Flat (music)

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In music, flat or bemolle (Italian: "soft B") means "lower in pitch". More specifically, in musical notation, flat means "lower in pitch by one semitone (half step)". Flat is the opposite of sharp, which is a raising of pitch.

In music notation, the flat symbol, , derived from a stylised lowercase "b", lowers a note by a half step (semitone).[1][2] For instance, the music below has a key signature with three flats (indicating either E major or C minor) and the note, D, has a flat accidental.

\relative c'' { 
  \clef treble \key es \major \time 4/4 \hide Staff.TimeSignature des1
}

The Unicode character ♭ (U+266D) can be found in the block Miscellaneous Symbols; its HTML entity is ♭.

Under twelve-tone equal temperament, C for instance is the same as (or enharmonically equivalent to) B, and G is equivalent to F. In any other tuning system, such enharmonic equivalences in general do not exist. To allow extended just intonation, composer Ben Johnston uses a sharp as an accidental to indicate a note is raised 70.6 cents (ratio 25:24), and a flat to indicate a note is lowered 70.6 cents.[3]

In intonation, flat can also mean "slightly lower in pitch" (by some unspecified amount). If two simultaneous notes are slightly out-of-tune, the lower-pitched one (assuming the higher one is properly pitched) is "flat" with respect to the other. Furthermore, the verb flatten means to lower the pitch of a note, typically by a small musical interval.

Key signatures[edit]

Flats are used in the key signatures of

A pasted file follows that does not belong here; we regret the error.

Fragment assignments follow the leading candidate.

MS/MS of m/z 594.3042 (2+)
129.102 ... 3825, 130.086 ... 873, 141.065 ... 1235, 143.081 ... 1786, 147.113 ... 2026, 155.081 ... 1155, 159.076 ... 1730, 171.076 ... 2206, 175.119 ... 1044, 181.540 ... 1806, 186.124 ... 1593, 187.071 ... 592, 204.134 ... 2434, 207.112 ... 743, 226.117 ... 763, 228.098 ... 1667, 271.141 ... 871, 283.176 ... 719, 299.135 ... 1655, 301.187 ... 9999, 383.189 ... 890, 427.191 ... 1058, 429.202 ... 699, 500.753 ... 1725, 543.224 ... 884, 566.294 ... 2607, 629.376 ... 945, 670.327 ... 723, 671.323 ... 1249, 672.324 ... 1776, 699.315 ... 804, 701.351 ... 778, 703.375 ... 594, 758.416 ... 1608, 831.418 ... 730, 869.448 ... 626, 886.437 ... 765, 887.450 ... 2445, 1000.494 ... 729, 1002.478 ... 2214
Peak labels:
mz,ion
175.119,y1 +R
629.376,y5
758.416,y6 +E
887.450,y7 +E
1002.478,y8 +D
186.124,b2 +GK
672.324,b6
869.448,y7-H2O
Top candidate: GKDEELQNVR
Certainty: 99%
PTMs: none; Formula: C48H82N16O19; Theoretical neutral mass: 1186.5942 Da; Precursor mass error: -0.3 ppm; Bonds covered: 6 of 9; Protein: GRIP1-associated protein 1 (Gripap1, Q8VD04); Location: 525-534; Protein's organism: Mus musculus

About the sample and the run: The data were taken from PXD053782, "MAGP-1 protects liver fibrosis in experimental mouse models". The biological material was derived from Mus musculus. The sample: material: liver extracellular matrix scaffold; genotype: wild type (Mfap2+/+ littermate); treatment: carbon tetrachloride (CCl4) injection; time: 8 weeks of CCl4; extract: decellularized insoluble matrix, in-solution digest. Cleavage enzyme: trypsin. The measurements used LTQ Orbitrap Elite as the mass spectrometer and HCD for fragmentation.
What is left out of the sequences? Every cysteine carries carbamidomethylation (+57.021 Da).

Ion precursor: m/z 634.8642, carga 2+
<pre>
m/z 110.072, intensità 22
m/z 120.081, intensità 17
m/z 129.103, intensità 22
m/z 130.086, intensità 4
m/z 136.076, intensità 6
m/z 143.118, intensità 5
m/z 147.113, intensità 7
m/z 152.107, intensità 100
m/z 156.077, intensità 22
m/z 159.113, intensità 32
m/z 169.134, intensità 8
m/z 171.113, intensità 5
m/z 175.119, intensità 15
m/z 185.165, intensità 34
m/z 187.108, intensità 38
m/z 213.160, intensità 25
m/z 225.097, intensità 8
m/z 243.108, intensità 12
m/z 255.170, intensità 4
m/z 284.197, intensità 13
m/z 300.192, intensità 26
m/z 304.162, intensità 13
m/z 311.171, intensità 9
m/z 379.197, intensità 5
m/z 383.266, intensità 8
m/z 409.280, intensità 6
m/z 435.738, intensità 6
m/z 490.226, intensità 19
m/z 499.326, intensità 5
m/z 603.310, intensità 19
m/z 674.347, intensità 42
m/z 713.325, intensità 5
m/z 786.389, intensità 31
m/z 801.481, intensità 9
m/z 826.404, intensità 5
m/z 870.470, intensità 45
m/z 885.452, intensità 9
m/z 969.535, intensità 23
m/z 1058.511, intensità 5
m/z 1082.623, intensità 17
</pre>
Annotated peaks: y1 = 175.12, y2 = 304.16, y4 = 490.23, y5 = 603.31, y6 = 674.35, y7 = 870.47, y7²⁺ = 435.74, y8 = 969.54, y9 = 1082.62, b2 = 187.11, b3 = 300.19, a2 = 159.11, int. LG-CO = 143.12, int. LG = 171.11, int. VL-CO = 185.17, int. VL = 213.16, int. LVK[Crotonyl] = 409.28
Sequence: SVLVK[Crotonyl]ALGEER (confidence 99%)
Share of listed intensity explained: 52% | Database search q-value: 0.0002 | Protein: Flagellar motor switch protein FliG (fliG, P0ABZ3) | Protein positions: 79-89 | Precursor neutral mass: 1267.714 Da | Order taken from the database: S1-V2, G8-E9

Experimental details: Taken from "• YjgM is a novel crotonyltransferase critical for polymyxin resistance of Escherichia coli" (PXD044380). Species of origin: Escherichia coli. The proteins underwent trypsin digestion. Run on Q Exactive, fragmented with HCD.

The order of flats in the key signatures of music notation, following the circle of fifths, is B, E, A, D, G, C and F (mnemonics for which include Battle Ends And Down Goes Charles' Father and Before Eating A Doughnut Get Coffee First).

Related symbols[edit]

Double flats also exist, which look like double flat (similar to two flats, ) and lower a note by two semitones, or a whole step. The Unicode character 𝄫 (U+1D12B) in the Musical Symbols block represents the double-flat sign.

\relative c'' { 
  \clef treble \key c \major \time 4/4 \hide Staff.TimeSignature beses1
}

A quarter-tone flat or half flat, indicating the use of quarter tones, may be marked with various symbols including a flat with a slash (flat stroke) or a reversed flat sign (half flat). A three-quarter-tone flat, flat and a half or sesquiflat, is represented by a half flat and a regular flat (three quarter flat).

\relative c'' { 
  \clef treble \key c \major \time 4/4 \hide Staff.TimeSignature ceh1 deseh
}

Although very uncommon, a triple flat (triple flat) can sometimes be found.[4] It lowers a note three semitones.

See also[edit]

References[edit]

  1. ^ Benward & Saker (2003). Music in Theory and Practice, Vol. 1, p. 6. McGraw-Hill, Seventh edition. "Flat ()—lowers the pitch a half step."
  2. ^ Flat, Glossary, Naxos Records
  3. ^ John Fonville. "Ben Johnston's Extended Just Intonation- A Guide for Interpreters", p. 109, Perspectives of New Music, Vol. 29, No. 2 (Summer, 1991), pp. 106–137. "...the 25/24 ratio is the sharp () ratio...this raises a note approximately 70.6 cents."
  4. ^ Byrd, Donald (September 2016). "Extremes of Conventional Music Notation". Indiana University Bloomington. Retrieved 4 November 2016. 

External links[edit]